Funky-Penguin: A daft assertionAug 16, 2000, 12:35 (4 Talkback[s])
"An article appeared on the Silicon.com website in March in which a "security expert" claimed that Linux was insecure because of the open source nature of the code, a surprising if not astonishing claim. The expert went on to claim that Unix in general was less secure than other operating systems because of its more open nature, which, given the modern history of computing, is curious to say the least. One has to ask, are these experts serious?"
"Unix was designed from the ground up as a networking system with in-built multi-user security, assured by file read and write protection. Any system is only as secure as it is allowed to be by the users and administrators. The basic principle behind any Unix system is that the system administrator or super-user has complete access, but any individual user has access only to the files under his or her immediate control or the files to which group access has been allocated. This would not include system files which are accessible only by the superuser. Therefore, a properly supervised system, with proper backup regimes and sound practices, is relatively secure. An intruder has to have access to the superuser password to seriously damage the system, or to damage the files of any other user, and this is unlikely. Given a password of 8 or more unpredictable character combinations, even the most advanced cracking tools are unlikely to decode the password. Perhaps the expert would argue that though this is true, in the real world people don't behave as they should, and this is why crackers can break into networking systems. In that case, I suggest they employ a responsible "security expert", and deploy the numerous tools available to secure them. No system with any kind of world access is invulnerable. To pretend that Microsoft or other propprietary systems offer greater security is laughable, if only because events have proved otherwise."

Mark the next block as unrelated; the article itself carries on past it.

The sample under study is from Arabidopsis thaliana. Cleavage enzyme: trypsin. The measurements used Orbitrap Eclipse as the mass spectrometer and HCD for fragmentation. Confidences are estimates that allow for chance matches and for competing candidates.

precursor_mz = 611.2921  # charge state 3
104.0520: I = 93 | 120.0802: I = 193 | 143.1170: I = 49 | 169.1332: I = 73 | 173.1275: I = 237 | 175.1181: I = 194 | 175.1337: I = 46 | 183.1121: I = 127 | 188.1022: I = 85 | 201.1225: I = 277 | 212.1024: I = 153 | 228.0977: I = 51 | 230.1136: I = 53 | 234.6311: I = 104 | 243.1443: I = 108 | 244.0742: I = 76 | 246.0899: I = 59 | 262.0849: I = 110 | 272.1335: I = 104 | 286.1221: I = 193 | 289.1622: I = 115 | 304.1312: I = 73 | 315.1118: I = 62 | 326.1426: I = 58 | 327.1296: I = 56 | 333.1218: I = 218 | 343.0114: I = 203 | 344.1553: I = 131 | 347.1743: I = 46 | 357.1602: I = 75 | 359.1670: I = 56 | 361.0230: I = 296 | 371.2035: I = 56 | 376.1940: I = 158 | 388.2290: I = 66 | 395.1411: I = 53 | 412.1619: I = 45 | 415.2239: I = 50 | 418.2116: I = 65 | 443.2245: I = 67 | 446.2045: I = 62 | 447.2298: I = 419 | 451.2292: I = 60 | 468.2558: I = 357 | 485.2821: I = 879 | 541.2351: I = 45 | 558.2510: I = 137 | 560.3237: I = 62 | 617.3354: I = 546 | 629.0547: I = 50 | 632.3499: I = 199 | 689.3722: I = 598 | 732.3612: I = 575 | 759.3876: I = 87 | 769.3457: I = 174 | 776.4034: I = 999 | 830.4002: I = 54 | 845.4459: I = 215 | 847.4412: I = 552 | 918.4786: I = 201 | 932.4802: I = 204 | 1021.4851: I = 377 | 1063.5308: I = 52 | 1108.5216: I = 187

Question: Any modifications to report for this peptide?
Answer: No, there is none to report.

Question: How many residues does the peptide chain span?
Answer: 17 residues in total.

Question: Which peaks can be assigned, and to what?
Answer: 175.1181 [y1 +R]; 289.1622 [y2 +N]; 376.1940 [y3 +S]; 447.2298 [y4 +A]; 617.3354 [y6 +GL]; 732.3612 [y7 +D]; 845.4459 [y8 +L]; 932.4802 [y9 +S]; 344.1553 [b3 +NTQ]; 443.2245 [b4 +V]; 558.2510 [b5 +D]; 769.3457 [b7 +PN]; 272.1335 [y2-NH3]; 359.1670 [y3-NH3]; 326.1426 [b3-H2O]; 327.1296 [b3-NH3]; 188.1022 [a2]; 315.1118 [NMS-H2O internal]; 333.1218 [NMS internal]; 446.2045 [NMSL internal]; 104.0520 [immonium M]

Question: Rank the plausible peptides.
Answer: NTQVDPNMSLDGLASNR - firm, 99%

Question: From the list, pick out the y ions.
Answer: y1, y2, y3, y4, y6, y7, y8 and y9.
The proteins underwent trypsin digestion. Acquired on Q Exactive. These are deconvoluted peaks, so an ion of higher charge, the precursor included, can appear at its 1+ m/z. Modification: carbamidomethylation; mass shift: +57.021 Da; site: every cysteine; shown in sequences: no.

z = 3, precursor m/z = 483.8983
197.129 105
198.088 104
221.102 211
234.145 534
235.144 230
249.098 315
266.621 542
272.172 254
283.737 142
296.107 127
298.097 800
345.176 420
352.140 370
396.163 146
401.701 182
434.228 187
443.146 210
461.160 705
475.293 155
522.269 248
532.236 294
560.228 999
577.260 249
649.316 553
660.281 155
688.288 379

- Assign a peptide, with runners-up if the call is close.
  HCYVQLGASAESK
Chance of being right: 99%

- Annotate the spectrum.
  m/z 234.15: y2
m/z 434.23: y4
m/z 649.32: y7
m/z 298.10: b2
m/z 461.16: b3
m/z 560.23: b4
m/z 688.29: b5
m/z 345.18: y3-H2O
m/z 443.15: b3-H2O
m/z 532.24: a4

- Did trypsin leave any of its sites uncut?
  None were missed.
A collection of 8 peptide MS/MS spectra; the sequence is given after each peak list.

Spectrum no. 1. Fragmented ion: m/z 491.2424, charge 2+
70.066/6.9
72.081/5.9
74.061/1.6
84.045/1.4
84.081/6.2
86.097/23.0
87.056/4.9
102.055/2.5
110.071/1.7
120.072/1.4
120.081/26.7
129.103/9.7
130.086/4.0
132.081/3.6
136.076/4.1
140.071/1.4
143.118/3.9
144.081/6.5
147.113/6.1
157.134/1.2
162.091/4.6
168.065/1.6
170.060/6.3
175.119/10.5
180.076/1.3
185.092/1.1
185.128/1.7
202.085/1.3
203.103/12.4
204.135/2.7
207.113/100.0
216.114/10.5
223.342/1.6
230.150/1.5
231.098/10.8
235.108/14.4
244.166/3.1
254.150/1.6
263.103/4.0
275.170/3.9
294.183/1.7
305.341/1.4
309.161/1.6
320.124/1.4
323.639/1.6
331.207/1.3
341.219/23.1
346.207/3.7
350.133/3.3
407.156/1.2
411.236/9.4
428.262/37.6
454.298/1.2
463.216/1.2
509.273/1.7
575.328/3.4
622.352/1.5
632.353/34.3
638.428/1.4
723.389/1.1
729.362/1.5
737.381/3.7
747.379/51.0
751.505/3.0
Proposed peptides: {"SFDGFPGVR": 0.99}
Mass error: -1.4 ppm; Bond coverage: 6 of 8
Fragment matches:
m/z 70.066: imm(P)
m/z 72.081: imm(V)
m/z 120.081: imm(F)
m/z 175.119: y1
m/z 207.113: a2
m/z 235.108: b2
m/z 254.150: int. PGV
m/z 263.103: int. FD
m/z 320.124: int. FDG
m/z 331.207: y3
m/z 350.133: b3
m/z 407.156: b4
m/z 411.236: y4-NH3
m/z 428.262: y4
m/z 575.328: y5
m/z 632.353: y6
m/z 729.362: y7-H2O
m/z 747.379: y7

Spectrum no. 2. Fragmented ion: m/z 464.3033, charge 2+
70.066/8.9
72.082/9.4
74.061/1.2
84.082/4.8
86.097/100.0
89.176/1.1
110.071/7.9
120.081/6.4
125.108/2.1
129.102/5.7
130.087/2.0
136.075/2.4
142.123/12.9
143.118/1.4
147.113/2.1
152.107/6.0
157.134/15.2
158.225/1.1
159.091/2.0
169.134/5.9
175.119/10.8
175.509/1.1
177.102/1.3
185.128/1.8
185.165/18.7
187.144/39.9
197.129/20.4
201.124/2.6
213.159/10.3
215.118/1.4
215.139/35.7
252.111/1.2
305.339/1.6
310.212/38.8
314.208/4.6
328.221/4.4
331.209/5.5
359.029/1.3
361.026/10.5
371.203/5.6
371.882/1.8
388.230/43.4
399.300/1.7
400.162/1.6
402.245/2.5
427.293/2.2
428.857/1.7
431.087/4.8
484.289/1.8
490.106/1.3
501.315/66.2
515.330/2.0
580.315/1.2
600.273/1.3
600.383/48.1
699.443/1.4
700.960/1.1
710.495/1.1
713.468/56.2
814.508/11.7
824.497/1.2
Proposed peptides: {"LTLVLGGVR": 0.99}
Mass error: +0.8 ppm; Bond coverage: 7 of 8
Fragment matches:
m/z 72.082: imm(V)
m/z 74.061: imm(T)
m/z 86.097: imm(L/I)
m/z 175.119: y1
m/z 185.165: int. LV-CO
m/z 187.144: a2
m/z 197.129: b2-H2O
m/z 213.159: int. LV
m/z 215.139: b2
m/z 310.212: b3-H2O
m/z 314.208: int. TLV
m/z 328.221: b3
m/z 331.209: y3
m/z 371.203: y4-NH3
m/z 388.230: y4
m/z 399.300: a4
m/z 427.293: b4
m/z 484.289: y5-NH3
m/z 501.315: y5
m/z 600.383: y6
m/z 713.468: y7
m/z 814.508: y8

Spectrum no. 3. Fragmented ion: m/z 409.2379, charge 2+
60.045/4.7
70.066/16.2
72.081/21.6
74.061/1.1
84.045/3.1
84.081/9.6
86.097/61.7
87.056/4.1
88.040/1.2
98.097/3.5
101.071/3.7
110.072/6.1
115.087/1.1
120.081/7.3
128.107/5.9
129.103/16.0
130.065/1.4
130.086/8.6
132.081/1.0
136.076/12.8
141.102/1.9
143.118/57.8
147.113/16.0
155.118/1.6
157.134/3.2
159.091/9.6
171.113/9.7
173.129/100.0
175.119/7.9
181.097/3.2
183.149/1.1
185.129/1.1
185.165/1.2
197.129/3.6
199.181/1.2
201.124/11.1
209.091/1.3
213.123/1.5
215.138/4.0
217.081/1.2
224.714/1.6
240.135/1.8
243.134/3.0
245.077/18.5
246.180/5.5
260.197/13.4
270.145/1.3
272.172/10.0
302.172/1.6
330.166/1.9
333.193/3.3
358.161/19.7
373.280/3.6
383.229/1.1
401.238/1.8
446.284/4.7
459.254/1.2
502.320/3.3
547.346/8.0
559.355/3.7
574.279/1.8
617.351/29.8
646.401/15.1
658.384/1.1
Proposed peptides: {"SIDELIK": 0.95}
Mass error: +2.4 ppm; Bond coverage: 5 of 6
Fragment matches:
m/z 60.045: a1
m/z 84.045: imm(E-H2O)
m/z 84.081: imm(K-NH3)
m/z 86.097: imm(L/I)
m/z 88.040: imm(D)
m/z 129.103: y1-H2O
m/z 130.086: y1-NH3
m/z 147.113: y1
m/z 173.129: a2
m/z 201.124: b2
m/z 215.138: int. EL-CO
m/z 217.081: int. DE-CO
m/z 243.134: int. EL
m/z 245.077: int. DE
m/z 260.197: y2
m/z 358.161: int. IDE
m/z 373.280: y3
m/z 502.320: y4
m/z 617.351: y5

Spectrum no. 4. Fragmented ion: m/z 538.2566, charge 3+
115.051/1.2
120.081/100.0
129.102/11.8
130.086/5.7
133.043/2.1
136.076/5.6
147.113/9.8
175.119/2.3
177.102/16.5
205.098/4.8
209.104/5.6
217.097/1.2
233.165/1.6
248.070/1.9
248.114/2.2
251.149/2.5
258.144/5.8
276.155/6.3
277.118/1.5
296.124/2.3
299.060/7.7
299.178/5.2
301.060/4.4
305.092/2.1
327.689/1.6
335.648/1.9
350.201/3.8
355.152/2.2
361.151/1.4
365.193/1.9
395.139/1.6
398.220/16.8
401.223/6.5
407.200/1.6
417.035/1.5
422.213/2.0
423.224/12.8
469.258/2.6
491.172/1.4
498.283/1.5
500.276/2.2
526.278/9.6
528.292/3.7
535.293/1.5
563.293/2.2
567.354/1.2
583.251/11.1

"Moreover, the kind of practices that have led to the biggest virus scares on Microsoft systems, centred around macro code, VB and ActiveX, imported by browser and e-mail facilities, are not permissible in a properly modular operating system. This fact, as much as anti-competitive practices, is the primary argument why the browser is not and should not be an integral part of the operating system, and why so much of system security is dedicated to Anti-Virus activities. A multi-billion dollar business exists with little other purpose than to protect Microsoft operating systems from their inherent vulnerabilities, vulnerabilities that would not be possible on a Posix-compliant Unix, namely self-activating modules that can access any part of the operating system. These systems are not open source and users have to wait months for non-specific upgrades and service packs."